This book is a guide – as its title might suggest – to all things digital when it comes to music. It serves as not so much an analysis on copyright in the music industry as a whole, but rather as a set of legal and technical guidelines so that one may participate in the consumption and production of such music without infringing on copyrights. In other words, it describes for the reader all of the ins-and-outs of the digital music industry so that one may know where in the law his practices may reside.
Hill’s book has entire chapters devoted to the assessment of what is legal, what is not, and how to go about participating in said sanctioned musical practices. He identifies a list of acceptable file-sharing websites, and offers his own commentary on why others are forbidden, as well as why these are acceptable. The book begins with a basic introduction into the technologies and methods used in the digital realm and then goes deeper to list available services and to comment on the merits of various practices. His advice is clear and he condones no illegal activity, yet he makes clear why certain people might be motivated to circumvent copyright laws in terms of digital music. He further lists specific file types and programs that are used in these practices and he identifies useful software. He finishes the book with another broad chapter about the “Conscience of Digital Music” as a whole as well as his prediction of the future of the industry.
Hill’s technological knowledge is a key aspect of this book that has allowed me to delve deeply into the details of digital music production and sharing. He explains these issues in simple terms, while still conveying the complexity of their implications. In writing this final paper, the technological terms and details from this book will provide much-needed expertise in a field that I am not necessarily well-versed in. In my analysis of the acceptability of digital sampling, I must first know how the practice works and what techniques are involved; this book offers me this knowledge, which is key to reaching a conclusion in my final paper on what sampling is acceptable within copyright law.
tagged appropriation bootleg bootlegging burning copyright copyright_infringement digital_music digital_sampling downloading file-sharing grokster kazaa mix-cd mp3 music peer-to-peer piracy remixing ripping sampling sharing software song by minglet ...on 25-NOV-08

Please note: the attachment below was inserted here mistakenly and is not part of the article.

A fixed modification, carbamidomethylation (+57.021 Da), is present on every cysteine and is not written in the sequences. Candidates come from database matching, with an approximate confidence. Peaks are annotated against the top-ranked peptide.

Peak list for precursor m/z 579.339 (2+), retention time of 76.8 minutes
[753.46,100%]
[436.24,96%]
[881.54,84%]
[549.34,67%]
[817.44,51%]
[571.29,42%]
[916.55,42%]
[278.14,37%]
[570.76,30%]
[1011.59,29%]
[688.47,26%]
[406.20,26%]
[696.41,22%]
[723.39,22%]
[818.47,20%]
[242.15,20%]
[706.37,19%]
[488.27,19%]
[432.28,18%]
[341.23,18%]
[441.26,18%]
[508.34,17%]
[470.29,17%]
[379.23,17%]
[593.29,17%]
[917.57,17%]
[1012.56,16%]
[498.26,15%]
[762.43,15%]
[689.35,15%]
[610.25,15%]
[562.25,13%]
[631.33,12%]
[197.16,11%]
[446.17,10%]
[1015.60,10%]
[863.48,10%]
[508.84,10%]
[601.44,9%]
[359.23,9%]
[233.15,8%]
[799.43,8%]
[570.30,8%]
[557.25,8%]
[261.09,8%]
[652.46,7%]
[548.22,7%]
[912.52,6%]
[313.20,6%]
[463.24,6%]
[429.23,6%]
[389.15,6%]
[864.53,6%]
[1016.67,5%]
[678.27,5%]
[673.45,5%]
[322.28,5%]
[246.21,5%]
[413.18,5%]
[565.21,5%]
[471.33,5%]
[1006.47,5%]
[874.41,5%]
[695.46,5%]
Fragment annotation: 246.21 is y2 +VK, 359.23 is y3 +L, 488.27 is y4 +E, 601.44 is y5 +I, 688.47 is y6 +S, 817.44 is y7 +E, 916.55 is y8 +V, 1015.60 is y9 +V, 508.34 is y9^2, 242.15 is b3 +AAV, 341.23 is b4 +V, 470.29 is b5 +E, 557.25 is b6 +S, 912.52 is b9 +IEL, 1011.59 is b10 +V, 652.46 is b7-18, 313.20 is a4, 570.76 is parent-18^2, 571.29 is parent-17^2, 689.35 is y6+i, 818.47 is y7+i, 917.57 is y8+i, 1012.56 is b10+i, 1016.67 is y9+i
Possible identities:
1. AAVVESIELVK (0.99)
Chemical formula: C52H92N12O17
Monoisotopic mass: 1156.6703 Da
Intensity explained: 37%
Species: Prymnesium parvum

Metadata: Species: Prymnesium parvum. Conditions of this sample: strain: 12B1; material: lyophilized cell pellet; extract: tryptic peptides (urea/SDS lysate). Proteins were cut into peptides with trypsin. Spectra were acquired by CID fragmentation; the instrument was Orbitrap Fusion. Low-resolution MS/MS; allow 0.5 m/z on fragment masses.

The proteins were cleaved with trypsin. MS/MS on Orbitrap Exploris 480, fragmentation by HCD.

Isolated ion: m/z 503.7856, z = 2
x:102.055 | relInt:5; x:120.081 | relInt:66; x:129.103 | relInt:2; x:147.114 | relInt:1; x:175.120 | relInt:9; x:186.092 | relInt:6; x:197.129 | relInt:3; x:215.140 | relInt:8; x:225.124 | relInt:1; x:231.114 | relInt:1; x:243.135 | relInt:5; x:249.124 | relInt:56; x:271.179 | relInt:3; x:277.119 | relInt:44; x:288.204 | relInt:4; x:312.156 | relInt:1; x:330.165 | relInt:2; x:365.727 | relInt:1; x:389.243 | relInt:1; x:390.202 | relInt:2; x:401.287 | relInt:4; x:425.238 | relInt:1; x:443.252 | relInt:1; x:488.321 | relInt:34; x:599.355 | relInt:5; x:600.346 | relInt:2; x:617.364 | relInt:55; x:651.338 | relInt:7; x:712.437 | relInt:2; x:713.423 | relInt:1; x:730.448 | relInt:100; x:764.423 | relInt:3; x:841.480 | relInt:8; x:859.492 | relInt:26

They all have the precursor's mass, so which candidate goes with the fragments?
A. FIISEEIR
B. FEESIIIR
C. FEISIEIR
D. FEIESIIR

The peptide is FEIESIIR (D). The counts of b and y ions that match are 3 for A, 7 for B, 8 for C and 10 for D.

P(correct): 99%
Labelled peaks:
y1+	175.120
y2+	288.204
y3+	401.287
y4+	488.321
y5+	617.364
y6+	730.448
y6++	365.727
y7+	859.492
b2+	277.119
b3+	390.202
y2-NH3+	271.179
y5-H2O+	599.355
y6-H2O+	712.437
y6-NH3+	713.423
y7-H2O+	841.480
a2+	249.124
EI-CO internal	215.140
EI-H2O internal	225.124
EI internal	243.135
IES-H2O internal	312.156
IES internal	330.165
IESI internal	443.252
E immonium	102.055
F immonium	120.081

This New York Times article from 1997 shows how far piracy has come today. It emphasizes the difficulties the movie industry has to face now compared to eleven years ago. In the last year or so, the two blockbusters that hit the streets before their openings were the "Hulk" and "American Gangster." Although the Internet has made proliferation of these movies capable, bootlegs have existed for quite sometime. Back in 1997 "Men in Black," "Batman and Robin, and "Hercules" were leaked earlier than its intended opening and were available for purchase on the streets of New York for five dollars. The article isolates New York as the major hub for pirated motion pictures. Back then, the estimate of how much the industry loses from domestic revenues is about $250 million (compared to $6.1 billion in 2005).
The author suggest that bootlegs are acquired by people sneaking camcorders into advanced screenings. The films are often of bad quality, but consumers want what is new before anyone else. To clean up piracy, the government and individuals targeted the streets of New York. In 1992 when Spike Lee's film "Malcom X" came out, he and some friends went to 125th Street with baseball bats to scare vendors of bootleg films. The MPAA geared its efforts towards attacking duplication labs in New York; the raids led to the seizure of over 10, 000 bootleg videos. Besides selling copies on the street corners, bootleggers set up booths, akin to tourist attractions, that stock the most recent films for purchase.
This article is a great comparison of how piracy has developed with technology. Pirates are now almost invisible due to the Internet, the quality of the films pirated is of superior quality, and dissemination is almost impossible to contain. The losses incurred by the industry back then have significantly increased and the pirates are more organized. A brief discussion of the drastic changes that have occured in the last decade will help contextualize the efforts the MPAA has had to undergo.